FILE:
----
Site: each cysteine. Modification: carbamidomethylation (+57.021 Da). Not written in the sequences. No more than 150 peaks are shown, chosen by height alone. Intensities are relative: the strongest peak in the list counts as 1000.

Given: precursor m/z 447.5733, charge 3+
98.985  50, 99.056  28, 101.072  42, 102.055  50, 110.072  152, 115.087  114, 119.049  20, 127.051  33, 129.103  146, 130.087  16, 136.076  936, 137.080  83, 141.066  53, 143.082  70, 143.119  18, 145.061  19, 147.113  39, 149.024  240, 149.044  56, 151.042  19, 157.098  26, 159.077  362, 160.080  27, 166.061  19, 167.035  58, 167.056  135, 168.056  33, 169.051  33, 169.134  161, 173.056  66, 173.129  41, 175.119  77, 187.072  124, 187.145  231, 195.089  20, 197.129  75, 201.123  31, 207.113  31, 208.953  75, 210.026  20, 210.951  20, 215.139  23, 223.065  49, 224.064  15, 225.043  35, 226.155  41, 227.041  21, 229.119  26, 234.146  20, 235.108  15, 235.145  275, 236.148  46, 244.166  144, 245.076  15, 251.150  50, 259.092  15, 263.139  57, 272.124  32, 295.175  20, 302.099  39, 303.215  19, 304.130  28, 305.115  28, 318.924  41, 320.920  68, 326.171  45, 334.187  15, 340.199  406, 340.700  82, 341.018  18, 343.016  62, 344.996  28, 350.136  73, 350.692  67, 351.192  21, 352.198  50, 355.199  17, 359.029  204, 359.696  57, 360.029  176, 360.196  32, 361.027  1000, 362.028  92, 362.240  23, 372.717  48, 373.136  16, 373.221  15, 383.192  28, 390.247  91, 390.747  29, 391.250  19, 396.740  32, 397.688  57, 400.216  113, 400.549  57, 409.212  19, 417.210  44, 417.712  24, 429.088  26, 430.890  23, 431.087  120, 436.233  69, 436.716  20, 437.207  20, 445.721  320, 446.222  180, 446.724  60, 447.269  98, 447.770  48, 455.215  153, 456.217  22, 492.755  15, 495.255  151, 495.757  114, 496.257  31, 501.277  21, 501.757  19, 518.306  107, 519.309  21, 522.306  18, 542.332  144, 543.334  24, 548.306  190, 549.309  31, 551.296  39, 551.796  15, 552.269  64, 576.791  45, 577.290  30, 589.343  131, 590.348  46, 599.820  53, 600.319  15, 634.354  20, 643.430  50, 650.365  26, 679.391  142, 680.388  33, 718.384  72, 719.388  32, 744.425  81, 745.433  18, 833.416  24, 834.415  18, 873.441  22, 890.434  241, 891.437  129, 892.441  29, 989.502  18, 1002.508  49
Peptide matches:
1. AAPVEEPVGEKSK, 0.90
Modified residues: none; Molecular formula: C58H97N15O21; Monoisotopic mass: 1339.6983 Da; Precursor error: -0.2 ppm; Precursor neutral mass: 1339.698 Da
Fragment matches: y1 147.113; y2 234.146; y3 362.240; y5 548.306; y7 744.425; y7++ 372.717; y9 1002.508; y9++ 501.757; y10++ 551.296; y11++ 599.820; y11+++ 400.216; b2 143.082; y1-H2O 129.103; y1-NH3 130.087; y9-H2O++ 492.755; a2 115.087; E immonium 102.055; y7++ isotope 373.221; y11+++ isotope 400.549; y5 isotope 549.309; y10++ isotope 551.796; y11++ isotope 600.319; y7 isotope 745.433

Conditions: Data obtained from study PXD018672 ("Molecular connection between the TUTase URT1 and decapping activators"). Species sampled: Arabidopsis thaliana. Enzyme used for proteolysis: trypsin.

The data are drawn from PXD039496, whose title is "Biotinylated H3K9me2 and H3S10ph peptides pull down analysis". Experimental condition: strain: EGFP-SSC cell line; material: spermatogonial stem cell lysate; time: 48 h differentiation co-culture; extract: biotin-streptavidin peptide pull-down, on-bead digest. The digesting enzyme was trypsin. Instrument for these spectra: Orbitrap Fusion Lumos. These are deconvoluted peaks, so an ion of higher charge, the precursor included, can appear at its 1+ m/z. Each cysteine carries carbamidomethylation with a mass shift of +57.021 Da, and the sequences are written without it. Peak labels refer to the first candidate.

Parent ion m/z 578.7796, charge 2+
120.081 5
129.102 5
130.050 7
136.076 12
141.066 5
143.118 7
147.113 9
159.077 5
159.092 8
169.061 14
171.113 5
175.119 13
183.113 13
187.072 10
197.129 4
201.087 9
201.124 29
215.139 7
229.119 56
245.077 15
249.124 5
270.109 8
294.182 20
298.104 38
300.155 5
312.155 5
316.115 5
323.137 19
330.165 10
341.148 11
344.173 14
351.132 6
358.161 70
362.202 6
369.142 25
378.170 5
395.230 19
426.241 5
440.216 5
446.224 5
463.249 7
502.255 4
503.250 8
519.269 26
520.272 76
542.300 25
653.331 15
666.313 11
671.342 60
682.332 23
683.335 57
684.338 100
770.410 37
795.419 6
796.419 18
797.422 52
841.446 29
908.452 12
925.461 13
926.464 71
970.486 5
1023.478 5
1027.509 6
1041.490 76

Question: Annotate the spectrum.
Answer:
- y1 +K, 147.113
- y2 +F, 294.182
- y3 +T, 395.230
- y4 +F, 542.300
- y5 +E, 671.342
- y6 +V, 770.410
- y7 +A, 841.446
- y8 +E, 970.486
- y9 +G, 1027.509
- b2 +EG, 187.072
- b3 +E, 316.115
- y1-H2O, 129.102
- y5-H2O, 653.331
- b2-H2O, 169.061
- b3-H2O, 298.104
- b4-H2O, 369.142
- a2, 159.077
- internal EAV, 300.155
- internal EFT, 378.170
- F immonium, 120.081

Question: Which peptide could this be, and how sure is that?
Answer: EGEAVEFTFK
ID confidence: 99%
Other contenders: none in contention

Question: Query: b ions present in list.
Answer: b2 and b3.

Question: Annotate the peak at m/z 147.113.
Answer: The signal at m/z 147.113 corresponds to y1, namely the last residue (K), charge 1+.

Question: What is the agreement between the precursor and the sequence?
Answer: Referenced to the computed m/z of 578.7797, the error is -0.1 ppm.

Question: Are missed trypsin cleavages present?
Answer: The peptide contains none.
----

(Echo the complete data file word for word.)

Site: each cysteine. Modification: carbamidomethylation (+57.021 Da). Not written in the sequences. No more than 150 peaks are shown, chosen by height alone. Intensities are relative: the strongest peak in the list counts as 1000.

Given: precursor m/z 447.5733, charge 3+
98.985  50, 99.056  28, 101.072  42, 102.055  50, 110.072  152, 115.087  114, 119.049  20, 127.051  33, 129.103  146, 130.087  16, 136.076  936, 137.080  83, 141.066  53, 143.082  70, 143.119  18, 145.061  19, 147.113  39, 149.024  240, 149.044  56, 151.042  19, 157.098  26, 159.077  362, 160.080  27, 166.061  19, 167.035  58, 167.056  135, 168.056  33, 169.051  33, 169.134  161, 173.056  66, 173.129  41, 175.119  77, 187.072  124, 187.145  231, 195.089  20, 197.129  75, 201.123  31, 207.113  31, 208.953  75, 210.026  20, 210.951  20, 215.139  23, 223.065  49, 224.064  15, 225.043  35, 226.155  41, 227.041  21, 229.119  26, 234.146  20, 235.108  15, 235.145  275, 236.148  46, 244.166  144, 245.076  15, 251.150  50, 259.092  15, 263.139  57, 272.124  32, 295.175  20, 302.099  39, 303.215  19, 304.130  28, 305.115  28, 318.924  41, 320.920  68, 326.171  45, 334.187  15, 340.199  406, 340.700  82, 341.018  18, 343.016  62, 344.996  28, 350.136  73, 350.692  67, 351.192  21, 352.198  50, 355.199  17, 359.029  204, 359.696  57, 360.029  176, 360.196  32, 361.027  1000, 362.028  92, 362.240  23, 372.717  48, 373.136  16, 373.221  15, 383.192  28, 390.247  91, 390.747  29, 391.250  19, 396.740  32, 397.688  57, 400.216  113, 400.549  57, 409.212  19, 417.210  44, 417.712  24, 429.088  26, 430.890  23, 431.087  120, 436.233  69, 436.716  20, 437.207  20, 445.721  320, 446.222  180, 446.724  60, 447.269  98, 447.770  48, 455.215  153, 456.217  22, 492.755  15, 495.255  151, 495.757  114, 496.257  31, 501.277  21, 501.757  19, 518.306  107, 519.309  21, 522.306  18, 542.332  144, 543.334  24, 548.306  190, 549.309  31, 551.296  39, 551.796  15, 552.269  64, 576.791  45, 577.290  30, 589.343  131, 590.348  46, 599.820  53, 600.319  15, 634.354  20, 643.430  50, 650.365  26, 679.391  142, 680.388  33, 718.384  72, 719.388  32, 744.425  81, 745.433  18, 833.416  24, 834.415  18, 873.441  22, 890.434  241, 891.437  129, 892.441  29, 989.502  18, 1002.508  49
Peptide matches:
1. AAPVEEPVGEKSK, 0.90
Modified residues: none; Molecular formula: C58H97N15O21; Monoisotopic mass: 1339.6983 Da; Precursor error: -0.2 ppm; Precursor neutral mass: 1339.698 Da
Fragment matches: y1 147.113; y2 234.146; y3 362.240; y5 548.306; y7 744.425; y7++ 372.717; y9 1002.508; y9++ 501.757; y10++ 551.296; y11++ 599.820; y11+++ 400.216; b2 143.082; y1-H2O 129.103; y1-NH3 130.087; y9-H2O++ 492.755; a2 115.087; E immonium 102.055; y7++ isotope 373.221; y11+++ isotope 400.549; y5 isotope 549.309; y10++ isotope 551.796; y11++ isotope 600.319; y7 isotope 745.433

Conditions: Data obtained from study PXD018672 ("Molecular connection between the TUTase URT1 and decapping activators"). Species sampled: Arabidopsis thaliana. Enzyme used for proteolysis: trypsin.

The data are drawn from PXD039496, whose title is "Biotinylated H3K9me2 and H3S10ph peptides pull down analysis". Experimental condition: strain: EGFP-SSC cell line; material: spermatogonial stem cell lysate; time: 48 h differentiation co-culture; extract: biotin-streptavidin peptide pull-down, on-bead digest. The digesting enzyme was trypsin. Instrument for these spectra: Orbitrap Fusion Lumos. These are deconvoluted peaks, so an ion of higher charge, the precursor included, can appear at its 1+ m/z. Each cysteine carries carbamidomethylation with a mass shift of +57.021 Da, and the sequences are written without it. Peak labels refer to the first candidate.

Parent ion m/z 578.7796, charge 2+
120.081 5
129.102 5
130.050 7
136.076 12
141.066 5
143.118 7
147.113 9
159.077 5
159.092 8
169.061 14
171.113 5
175.119 13
183.113 13
187.072 10
197.129 4
201.087 9
201.124 29
215.139 7
229.119 56
245.077 15
249.124 5
270.109 8
294.182 20
298.104 38
300.155 5
312.155 5
316.115 5
323.137 19
330.165 10
341.148 11
344.173 14
351.132 6
358.161 70
362.202 6
369.142 25
378.170 5
395.230 19
426.241 5
440.216 5
446.224 5
463.249 7
502.255 4
503.250 8
519.269 26
520.272 76
542.300 25
653.331 15
666.313 11
671.342 60
682.332 23
683.335 57
684.338 100
770.410 37
795.419 6
796.419 18
797.422 52
841.446 29
908.452 12
925.461 13
926.464 71
970.486 5
1023.478 5
1027.509 6
1041.490 76

Question: Annotate the spectrum.
Answer:
- y1 +K, 147.113
- y2 +F, 294.182
- y3 +T, 395.230
- y4 +F, 542.300
- y5 +E, 671.342
- y6 +V, 770.410
- y7 +A, 841.446
- y8 +E, 970.486
- y9 +G, 1027.509
- b2 +EG, 187.072
- b3 +E, 316.115
- y1-H2O, 129.102
- y5-H2O, 653.331
- b2-H2O, 169.061
- b3-H2O, 298.104
- b4-H2O, 369.142
- a2, 159.077
- internal EAV, 300.155
- internal EFT, 378.170
- F immonium, 120.081

Question: Which peptide could this be, and how sure is that?
Answer: EGEAVEFTFK
ID confidence: 99%
Other contenders: none in contention

Question: Query: b ions present in list.
Answer: b2 and b3.

Question: Annotate the peak at m/z 147.113.
Answer: The signal at m/z 147.113 corresponds to y1, namely the last residue (K), charge 1+.

Question: What is the agreement between the precursor and the sequence?
Answer: Referenced to the computed m/z of 578.7797, the error is -0.1 ppm.

Question: Are missed trypsin cleavages present?
Answer: The peptide contains none.